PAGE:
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Why won't rappers rap about marriage?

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Monday, Nov 16, 2009
“He’s the most influential rapper in the world. If anyone can change young black men’s attitudes about marriage, all fingers point to Hov,” charges Jozen Cummings on The Root.com, a candy store for the politicized hip-hop junkie.

Irreplaceable. That’s pretty much the length of commitment our music and lifestyle promotes. The mindset that people and relationships are disposable is the anti-thesis of marriage and commitment. Beyonce and Jay know that their public personae don’t match their private one, yet I, like Jozen Cummings at The Root.com, cannot forgive them for not being more conscious about their lyrics. They know the state of black America—they grew up with us—yet they still promote men as soldiers and providers, and the sexes as in complete competition, and opposition, with one another.


Of course, that Venus vs. Mars narrative cannot sustain a marriage, or any genuine relationship, including a solid friendship. Yet, friends and lovers, like a Louis or Fendi, are replaceable. It probably has not occurred to the hottest couple in music at all that they are empowered enough to not only shape their respective genres of music, but to move Black America—and therefore America—forward.


Jozen Cummings’s post on The Root.com was prompted by a recent study published by the Yale Center for Research on Inequalities and the Life Course, claiming that there were few marriageable men for black women, partially because black women were less likely than their racialized male counterparts to wed outside racial bounds. Still, anyone visiting a college canteen can see the ratio of black men to women. Luckily, patriarchal masculinity is not disrupted by this ratio, and in facts rewards men for “conquering all that pussy”, according to much commercial rap music, as well as big and small screens.


Moreover, “Women are penalized for waiting to get married, while men are rewarded for their patience,” exclaims Niambi Carter, PhD on NPR’s Tell Me More, who carried a conversation about the Yale study under the rubric “Black Women: Successful and Still Unmarried”. The study has caused waves.


Despite their riches, B. and Jay-Z are no more liberated, and therefore powerful, than they were as basic negroes on the grind. Jay-Z might feel that he has nothing genuine to offer; the dominant images of hip-hop—the materialism, violence, misogyny, and self-hatred—demonstrate that most have yet to decolonize their minds.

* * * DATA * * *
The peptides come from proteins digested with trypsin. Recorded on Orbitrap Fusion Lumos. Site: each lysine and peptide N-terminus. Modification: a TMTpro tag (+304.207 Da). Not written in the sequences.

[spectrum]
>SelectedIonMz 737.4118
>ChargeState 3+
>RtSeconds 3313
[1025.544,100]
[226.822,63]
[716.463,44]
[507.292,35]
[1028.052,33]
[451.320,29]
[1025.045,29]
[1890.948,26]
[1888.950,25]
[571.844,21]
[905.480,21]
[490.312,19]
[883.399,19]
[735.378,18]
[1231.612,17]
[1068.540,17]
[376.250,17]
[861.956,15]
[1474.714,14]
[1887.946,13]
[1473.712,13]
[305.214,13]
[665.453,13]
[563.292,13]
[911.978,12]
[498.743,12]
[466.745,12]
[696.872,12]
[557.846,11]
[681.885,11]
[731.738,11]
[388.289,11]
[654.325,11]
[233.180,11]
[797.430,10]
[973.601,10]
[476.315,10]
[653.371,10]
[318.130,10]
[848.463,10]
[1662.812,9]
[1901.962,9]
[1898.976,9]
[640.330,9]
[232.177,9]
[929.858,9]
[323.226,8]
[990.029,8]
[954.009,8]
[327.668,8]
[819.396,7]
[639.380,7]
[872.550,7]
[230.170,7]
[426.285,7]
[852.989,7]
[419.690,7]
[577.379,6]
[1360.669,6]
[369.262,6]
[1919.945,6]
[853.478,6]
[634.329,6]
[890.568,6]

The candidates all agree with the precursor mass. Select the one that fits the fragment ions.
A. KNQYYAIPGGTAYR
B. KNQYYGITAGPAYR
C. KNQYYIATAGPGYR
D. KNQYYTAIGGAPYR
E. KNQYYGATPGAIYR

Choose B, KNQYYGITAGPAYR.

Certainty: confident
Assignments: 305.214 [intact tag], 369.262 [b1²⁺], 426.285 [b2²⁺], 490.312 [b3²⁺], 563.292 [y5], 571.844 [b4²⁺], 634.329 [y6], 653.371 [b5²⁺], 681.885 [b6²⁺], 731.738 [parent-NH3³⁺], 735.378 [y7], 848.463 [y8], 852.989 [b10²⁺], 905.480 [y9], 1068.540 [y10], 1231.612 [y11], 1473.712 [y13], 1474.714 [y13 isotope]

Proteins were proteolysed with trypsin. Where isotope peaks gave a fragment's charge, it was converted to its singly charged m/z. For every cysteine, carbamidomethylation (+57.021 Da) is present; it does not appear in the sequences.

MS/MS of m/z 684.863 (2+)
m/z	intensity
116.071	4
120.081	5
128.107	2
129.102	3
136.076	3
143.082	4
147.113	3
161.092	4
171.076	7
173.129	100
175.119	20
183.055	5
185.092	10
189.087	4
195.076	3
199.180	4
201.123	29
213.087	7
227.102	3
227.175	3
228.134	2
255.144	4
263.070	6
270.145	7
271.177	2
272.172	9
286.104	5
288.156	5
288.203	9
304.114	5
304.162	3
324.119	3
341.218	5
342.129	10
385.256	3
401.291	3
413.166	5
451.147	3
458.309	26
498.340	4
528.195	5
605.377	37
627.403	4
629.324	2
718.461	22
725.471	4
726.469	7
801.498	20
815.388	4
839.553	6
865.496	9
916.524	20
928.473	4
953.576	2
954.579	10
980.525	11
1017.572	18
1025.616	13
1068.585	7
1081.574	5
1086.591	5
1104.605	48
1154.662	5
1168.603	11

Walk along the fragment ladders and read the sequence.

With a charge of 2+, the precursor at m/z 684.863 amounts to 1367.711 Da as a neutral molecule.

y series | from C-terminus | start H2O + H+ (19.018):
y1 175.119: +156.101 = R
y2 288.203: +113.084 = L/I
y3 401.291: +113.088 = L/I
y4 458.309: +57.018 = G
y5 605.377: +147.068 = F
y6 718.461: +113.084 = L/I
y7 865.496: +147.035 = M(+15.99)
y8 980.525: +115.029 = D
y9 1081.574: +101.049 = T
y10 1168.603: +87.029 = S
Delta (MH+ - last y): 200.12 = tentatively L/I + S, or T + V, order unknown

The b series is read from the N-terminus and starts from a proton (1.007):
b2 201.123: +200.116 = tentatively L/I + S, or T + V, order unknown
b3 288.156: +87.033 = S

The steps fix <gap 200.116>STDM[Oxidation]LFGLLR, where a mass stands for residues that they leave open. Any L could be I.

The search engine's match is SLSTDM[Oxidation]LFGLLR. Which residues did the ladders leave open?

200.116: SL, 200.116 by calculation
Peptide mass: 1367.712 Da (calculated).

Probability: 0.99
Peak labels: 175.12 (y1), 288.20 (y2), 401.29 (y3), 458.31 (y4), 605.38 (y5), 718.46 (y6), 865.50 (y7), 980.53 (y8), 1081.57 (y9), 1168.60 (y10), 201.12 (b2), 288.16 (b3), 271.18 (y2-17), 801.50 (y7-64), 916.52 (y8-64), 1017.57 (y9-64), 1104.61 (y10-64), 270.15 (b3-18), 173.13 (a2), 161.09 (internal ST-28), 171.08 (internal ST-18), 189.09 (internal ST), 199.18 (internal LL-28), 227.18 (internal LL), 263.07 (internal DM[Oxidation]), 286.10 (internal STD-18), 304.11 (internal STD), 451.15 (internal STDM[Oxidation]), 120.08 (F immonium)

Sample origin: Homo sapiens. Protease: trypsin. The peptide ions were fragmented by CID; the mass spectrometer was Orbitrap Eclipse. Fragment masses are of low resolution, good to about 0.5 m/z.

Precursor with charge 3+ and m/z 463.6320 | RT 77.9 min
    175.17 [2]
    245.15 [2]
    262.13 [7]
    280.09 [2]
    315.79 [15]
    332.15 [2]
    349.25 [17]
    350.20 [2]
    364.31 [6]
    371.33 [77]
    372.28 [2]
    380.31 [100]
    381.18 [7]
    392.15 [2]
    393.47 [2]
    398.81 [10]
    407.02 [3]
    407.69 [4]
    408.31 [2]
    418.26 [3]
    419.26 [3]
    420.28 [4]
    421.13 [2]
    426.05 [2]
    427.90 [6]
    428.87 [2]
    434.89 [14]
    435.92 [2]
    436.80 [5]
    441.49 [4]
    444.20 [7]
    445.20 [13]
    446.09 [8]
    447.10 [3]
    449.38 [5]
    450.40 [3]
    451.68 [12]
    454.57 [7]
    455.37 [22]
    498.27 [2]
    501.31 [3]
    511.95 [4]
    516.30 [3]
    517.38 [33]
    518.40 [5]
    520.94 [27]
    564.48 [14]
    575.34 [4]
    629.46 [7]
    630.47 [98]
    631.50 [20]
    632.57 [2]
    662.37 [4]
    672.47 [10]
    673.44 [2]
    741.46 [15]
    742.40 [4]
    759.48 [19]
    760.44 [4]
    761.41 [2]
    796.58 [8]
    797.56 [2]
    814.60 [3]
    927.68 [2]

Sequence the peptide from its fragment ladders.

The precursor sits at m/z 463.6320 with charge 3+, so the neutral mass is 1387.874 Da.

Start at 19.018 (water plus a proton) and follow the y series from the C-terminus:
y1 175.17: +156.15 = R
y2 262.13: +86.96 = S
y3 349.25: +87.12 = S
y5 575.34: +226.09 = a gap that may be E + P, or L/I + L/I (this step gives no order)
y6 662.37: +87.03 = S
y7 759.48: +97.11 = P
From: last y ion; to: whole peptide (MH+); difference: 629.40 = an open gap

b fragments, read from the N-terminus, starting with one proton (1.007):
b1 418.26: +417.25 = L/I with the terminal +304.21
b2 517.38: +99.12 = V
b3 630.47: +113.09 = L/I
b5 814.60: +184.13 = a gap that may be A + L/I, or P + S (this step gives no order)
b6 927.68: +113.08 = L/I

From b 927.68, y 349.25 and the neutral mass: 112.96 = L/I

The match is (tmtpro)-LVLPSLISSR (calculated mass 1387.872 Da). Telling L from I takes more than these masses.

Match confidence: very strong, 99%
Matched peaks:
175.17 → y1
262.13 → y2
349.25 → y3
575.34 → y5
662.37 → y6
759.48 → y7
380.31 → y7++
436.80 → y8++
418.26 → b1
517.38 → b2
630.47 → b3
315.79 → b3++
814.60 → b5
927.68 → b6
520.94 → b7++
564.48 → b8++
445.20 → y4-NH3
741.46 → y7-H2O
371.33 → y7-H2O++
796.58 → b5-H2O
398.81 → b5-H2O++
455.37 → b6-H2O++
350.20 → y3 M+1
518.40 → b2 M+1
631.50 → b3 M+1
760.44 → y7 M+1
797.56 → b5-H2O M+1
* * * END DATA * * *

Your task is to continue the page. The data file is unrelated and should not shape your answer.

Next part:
Jay-Z knows that he’s not irreplaceable. B. went from “Nasty, put some clothes on,” with her girls Kelly and Michelle, to a Sugar Mama swinging on a ho-pole, willing to pay a man for his services; “Damn, I wanna buy you a short set,” Beyonce says in her video and stage reproduction, sucking on a caner stick, laid out, out of breath. Neither seems to have comprehended their own potential impact. If their wealth were not so ephemeral, ethereal even, they wouldn’t need to brag about it. The same goes for stardom.


“It’s a lie,” says Madonna to fans during her Confessions concert tour, after singing a smashing, high-powered rendition of her hit “Jump”. “I can’t make it alone,” she repeats, sitting on stage, taking gulps from a bottle of water, contradicting the song’s refrain. Even above 50, the “Material Girl” is still the crowned queen of reinvention . Her album Ray of Light marks one of her most remarkable shifts. From then on, Madonna has remained fiercely critical of materialism, racism, homophobia, the perils of stardom, and especially hypocrisy in politics and morality.


Reincarnating her image has gained Madonna’s stardom the staying power of a Trojan—wood or rubber. If fame were not so short-lived and insubstantial, if fans and stars were not so caught up into reproducing stardom as an end in itself, then perhaps our popular culture would have more genuine artists—we would have more self-aware professional entertainers. Otherwise, pop stars just titillate—ass and tits, or pecs and six-packs—it’s all just diamonds and pearls to please the crowd.


The disconnect is that fans like us would like to believe that they actually are irreplaceable. And why should stars believe otherwise—we’re the same fans that turned our backs on Michael Jackson until it was too late. We treated him like he was replaceable until he was dead, and that’s far too late. Were rappers to value themselves rightly, fans would surely have a richer pool of positive, life-affirming images from which to chose and gain pleasure. Now, if we want a good beat, we simply settle for scraps and scrubs.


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